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Tech Myths: Boosting Reality

HDR: Some Caveats

Another lesson you quickly learn with HDR is that movement within the scene is bad. Photomatix Pro and other HDR tools often feature routines that will minimize camera shifting if you’re shooting freehand, ghosting if your subject moves, the variations in a body of water’s surface, and so on, but none of these is perfect. The image shown here demonstrates a four-exposure HDR. This was also shot freehand with the camera braced against a post, under malicious fluorescent lighting, in a room full of moving people. While I’m no pro by any stretch, I suspect this environment and HDR simply don’t go together.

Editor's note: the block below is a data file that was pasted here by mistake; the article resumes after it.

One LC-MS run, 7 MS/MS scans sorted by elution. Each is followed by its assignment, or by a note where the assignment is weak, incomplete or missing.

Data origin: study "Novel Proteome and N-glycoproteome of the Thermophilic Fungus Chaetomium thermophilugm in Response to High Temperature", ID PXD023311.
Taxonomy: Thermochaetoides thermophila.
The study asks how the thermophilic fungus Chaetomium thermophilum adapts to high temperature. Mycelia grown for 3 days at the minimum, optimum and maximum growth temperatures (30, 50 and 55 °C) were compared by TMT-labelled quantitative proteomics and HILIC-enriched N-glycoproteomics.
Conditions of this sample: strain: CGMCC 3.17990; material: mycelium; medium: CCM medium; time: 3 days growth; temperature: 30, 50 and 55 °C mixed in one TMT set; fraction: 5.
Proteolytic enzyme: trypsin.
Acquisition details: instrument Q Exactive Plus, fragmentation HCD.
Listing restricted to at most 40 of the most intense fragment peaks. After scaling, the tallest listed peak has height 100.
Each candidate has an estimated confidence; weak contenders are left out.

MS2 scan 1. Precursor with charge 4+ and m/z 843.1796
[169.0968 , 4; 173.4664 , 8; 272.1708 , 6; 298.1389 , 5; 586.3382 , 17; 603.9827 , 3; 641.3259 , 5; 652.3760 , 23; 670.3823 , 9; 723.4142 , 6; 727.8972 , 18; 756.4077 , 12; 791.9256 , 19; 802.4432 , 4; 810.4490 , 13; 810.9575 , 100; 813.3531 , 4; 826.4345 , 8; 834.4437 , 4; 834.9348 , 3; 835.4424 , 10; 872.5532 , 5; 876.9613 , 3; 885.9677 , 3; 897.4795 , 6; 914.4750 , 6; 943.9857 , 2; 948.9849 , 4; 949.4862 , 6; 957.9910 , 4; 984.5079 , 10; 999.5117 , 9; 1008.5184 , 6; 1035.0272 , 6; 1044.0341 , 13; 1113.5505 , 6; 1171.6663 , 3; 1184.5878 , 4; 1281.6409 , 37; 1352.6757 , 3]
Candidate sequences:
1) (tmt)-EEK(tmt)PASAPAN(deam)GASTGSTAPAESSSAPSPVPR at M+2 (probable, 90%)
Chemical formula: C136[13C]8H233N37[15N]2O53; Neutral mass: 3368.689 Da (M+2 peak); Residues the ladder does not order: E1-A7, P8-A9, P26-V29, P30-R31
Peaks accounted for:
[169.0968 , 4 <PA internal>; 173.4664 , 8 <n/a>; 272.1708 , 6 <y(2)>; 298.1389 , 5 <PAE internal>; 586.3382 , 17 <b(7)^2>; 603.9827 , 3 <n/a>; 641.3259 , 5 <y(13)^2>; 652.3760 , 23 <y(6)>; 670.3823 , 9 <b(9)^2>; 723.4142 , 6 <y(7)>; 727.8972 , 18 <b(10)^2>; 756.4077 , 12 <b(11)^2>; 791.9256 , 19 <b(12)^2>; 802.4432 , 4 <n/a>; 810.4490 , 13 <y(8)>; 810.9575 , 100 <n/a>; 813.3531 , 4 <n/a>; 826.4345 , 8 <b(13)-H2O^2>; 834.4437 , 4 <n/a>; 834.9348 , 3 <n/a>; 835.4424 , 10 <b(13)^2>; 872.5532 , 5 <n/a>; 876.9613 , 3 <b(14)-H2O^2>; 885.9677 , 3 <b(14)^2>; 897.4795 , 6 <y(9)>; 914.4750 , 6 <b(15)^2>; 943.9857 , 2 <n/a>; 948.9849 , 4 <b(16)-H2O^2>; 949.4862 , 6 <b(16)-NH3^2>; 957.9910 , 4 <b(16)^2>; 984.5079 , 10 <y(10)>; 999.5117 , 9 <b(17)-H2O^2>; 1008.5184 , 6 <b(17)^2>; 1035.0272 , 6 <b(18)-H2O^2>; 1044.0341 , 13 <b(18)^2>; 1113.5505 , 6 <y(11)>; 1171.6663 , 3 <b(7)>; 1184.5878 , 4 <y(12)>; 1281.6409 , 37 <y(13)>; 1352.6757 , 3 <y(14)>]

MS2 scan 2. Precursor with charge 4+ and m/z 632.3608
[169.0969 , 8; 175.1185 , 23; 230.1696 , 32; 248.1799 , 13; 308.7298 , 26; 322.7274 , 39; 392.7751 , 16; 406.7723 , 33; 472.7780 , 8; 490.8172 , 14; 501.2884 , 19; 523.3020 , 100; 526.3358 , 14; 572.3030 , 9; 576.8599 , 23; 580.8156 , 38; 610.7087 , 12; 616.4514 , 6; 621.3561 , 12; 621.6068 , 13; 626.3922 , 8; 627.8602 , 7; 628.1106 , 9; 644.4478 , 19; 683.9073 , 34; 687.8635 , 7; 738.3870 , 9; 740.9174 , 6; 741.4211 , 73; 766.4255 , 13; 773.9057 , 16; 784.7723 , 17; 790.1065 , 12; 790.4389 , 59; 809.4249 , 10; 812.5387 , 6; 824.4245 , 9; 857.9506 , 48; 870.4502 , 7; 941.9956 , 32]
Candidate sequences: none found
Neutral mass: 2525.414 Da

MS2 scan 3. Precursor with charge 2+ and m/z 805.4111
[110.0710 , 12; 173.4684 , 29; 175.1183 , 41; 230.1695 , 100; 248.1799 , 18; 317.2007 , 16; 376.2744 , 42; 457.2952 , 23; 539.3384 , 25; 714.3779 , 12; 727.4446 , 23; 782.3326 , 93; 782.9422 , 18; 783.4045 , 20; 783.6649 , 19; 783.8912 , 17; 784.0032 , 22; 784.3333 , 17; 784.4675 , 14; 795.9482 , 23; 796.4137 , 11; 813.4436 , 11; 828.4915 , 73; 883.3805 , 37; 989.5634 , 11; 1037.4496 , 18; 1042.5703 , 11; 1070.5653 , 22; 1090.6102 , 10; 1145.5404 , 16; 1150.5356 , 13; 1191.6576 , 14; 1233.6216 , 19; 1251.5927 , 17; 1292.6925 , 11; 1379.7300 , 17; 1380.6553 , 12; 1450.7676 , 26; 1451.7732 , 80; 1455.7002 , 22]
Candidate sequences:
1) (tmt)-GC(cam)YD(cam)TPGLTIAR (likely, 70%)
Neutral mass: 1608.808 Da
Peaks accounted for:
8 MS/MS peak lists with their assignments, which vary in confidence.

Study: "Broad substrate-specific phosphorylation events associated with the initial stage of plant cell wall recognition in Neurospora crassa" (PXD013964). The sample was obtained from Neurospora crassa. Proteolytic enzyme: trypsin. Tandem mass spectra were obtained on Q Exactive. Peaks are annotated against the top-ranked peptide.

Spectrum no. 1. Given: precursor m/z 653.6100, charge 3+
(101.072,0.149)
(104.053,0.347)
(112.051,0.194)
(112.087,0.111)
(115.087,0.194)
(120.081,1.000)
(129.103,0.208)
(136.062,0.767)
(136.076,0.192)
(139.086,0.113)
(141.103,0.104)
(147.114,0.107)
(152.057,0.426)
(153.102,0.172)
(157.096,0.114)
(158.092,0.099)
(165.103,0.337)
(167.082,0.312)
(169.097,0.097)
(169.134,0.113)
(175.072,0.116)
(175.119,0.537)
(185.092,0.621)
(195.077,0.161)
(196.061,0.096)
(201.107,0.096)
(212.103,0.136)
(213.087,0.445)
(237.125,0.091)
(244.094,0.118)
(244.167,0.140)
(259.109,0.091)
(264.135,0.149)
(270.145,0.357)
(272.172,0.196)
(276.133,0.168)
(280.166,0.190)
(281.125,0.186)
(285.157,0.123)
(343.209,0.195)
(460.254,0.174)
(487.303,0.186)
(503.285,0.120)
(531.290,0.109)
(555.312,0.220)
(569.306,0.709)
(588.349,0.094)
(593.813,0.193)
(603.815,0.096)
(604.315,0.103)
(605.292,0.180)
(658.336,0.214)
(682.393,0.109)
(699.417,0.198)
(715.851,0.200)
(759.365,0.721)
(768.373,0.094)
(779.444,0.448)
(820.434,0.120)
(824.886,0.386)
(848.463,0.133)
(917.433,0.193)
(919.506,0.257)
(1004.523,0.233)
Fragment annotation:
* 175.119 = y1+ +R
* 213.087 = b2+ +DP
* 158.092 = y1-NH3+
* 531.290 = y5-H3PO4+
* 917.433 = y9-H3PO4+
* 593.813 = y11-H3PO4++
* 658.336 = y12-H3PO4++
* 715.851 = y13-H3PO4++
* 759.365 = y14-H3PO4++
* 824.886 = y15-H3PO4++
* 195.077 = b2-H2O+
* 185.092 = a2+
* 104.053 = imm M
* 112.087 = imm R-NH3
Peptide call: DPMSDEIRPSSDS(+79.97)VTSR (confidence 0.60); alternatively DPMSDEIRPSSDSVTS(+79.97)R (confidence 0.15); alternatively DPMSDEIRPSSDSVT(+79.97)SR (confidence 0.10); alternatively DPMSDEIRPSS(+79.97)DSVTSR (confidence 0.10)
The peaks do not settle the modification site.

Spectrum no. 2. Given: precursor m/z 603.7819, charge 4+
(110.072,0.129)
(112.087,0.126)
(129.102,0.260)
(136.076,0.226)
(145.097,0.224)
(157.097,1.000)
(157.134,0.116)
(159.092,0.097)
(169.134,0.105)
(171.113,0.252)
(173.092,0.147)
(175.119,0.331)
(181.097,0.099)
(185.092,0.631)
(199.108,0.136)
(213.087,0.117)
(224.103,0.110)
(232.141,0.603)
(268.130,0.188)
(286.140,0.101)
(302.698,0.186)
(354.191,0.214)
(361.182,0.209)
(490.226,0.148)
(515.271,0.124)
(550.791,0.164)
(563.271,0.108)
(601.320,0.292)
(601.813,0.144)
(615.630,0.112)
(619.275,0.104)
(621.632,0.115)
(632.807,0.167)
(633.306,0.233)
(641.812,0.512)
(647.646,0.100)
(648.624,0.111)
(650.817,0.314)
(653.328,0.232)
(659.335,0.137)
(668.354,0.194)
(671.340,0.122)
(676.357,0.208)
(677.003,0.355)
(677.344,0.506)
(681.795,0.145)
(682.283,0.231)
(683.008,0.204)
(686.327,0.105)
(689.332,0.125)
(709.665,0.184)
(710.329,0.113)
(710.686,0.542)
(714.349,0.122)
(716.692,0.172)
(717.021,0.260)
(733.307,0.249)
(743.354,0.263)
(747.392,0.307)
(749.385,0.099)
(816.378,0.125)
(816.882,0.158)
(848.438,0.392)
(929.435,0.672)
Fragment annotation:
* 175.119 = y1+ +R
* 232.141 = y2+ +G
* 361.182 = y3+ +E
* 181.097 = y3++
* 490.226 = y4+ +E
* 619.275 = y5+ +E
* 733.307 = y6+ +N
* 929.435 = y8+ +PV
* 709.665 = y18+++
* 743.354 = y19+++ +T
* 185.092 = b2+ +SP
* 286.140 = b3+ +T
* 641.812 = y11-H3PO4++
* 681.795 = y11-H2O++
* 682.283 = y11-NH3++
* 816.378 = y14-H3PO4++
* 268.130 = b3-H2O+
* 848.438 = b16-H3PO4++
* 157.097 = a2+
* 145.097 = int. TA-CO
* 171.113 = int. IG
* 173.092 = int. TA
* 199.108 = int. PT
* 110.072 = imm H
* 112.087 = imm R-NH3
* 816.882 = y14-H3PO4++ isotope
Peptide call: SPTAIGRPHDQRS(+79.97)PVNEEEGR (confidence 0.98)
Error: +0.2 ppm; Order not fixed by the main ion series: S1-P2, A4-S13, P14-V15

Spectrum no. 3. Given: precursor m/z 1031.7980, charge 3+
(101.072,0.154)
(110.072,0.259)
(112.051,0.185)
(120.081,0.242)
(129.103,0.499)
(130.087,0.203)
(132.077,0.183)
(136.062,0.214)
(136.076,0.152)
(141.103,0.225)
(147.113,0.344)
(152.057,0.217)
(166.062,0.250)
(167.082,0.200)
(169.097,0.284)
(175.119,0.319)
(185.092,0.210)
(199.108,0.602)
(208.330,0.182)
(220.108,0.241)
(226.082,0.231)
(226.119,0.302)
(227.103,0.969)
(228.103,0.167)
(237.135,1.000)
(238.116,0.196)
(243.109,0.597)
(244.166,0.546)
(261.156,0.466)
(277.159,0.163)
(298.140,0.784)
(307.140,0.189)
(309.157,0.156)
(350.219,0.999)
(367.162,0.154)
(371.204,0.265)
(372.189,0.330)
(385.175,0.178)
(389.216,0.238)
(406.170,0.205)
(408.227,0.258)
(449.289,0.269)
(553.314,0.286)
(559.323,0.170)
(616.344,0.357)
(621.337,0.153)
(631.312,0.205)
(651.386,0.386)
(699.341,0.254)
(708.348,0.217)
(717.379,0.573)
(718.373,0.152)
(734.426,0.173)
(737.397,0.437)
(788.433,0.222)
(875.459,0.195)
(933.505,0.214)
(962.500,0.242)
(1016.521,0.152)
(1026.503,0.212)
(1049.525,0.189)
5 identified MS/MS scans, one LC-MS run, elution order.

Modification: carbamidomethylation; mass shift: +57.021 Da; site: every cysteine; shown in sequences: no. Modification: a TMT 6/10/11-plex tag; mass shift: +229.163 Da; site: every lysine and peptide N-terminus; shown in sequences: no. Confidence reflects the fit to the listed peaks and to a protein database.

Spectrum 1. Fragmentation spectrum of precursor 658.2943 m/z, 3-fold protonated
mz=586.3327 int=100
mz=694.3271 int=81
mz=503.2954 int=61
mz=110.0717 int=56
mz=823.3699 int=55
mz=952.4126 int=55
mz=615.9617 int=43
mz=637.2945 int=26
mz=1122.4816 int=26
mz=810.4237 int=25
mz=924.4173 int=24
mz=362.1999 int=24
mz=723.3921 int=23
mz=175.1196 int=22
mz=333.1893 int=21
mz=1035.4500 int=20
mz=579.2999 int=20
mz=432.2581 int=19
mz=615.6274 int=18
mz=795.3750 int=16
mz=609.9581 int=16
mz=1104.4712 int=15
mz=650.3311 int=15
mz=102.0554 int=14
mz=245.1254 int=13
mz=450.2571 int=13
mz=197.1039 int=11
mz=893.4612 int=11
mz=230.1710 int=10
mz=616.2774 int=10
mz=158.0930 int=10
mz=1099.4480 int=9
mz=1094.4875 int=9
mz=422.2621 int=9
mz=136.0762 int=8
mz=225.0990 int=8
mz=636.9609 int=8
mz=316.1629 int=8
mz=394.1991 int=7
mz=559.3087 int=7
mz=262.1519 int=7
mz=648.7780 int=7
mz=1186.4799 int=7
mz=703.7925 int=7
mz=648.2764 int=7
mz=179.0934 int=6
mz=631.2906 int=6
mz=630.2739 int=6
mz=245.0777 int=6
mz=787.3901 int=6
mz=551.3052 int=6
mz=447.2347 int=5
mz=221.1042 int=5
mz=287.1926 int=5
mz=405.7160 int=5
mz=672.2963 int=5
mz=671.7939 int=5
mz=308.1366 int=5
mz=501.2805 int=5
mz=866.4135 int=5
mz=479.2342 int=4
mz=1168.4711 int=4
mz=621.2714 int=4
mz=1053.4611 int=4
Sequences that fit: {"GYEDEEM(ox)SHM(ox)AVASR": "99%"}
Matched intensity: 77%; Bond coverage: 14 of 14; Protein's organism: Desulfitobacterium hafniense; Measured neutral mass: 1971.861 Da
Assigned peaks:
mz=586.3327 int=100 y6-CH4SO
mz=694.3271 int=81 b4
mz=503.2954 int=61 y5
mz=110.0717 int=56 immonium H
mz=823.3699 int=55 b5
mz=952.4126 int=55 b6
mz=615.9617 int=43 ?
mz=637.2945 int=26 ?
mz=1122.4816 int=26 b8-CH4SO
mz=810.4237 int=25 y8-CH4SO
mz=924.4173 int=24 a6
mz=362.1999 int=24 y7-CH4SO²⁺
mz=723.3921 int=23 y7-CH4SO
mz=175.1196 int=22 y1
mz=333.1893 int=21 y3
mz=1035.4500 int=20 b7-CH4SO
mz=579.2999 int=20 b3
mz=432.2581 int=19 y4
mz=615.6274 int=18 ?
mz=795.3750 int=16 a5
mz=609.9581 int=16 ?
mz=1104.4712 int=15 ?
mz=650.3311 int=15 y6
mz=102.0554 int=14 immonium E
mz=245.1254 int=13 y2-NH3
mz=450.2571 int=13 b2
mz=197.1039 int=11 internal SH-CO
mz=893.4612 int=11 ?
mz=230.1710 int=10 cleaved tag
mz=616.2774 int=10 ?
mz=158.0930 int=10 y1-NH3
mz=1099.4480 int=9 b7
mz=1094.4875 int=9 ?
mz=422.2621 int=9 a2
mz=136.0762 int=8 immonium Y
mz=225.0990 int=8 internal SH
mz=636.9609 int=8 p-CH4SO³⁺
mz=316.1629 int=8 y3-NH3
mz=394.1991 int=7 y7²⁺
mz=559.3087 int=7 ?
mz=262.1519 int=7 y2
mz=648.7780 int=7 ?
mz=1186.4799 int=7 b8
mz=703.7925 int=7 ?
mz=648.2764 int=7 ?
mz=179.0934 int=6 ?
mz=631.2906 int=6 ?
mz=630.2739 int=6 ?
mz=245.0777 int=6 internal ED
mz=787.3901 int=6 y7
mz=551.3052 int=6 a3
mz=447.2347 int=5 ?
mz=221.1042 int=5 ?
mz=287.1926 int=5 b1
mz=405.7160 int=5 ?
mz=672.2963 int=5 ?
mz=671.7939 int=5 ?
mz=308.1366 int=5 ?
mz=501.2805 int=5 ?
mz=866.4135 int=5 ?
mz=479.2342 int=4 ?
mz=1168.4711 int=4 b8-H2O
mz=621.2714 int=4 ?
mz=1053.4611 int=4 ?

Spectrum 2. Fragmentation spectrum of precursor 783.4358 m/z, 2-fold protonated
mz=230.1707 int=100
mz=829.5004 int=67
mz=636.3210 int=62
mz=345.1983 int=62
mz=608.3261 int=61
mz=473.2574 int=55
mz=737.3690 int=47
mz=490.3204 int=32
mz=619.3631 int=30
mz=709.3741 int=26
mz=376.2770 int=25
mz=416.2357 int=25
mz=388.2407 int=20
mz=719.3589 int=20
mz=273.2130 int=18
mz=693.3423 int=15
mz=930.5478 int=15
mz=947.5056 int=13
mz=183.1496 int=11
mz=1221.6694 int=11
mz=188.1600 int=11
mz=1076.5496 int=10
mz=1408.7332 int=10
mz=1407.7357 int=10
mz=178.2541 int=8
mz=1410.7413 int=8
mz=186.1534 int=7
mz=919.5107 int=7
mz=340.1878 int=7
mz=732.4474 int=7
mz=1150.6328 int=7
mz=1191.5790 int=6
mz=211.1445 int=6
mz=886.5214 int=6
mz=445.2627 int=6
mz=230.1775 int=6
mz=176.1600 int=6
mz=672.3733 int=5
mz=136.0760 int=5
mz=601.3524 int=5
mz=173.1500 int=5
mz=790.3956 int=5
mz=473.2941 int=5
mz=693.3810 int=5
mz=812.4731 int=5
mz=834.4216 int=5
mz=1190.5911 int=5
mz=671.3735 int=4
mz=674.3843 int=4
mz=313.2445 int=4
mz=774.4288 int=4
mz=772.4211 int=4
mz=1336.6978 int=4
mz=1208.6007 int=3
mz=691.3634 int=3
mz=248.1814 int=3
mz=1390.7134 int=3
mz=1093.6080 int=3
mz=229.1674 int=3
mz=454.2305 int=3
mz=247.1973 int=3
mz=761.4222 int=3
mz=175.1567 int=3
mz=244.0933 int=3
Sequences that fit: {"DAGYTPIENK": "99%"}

Throughout the years of using my Canon Rebel, I’d never before noticed that its shutter release was strong enough to physically jar the camera. I tried several times to set up a bracket sequence with the camera resting on a table, but the mechanical action of the shutter would repeatedly move the camera a fraction of an inch, often causing my exposures to improperly align. I soon realized that having a good quality tripod was essential to any serious HDR efforts. I know I said that the object here was to keep things cheap, and there are lots of acceptable, cheap tripods out there, particularly used. But if you want to pursue HDR, consider investing in a decent means of keeping your shots stable.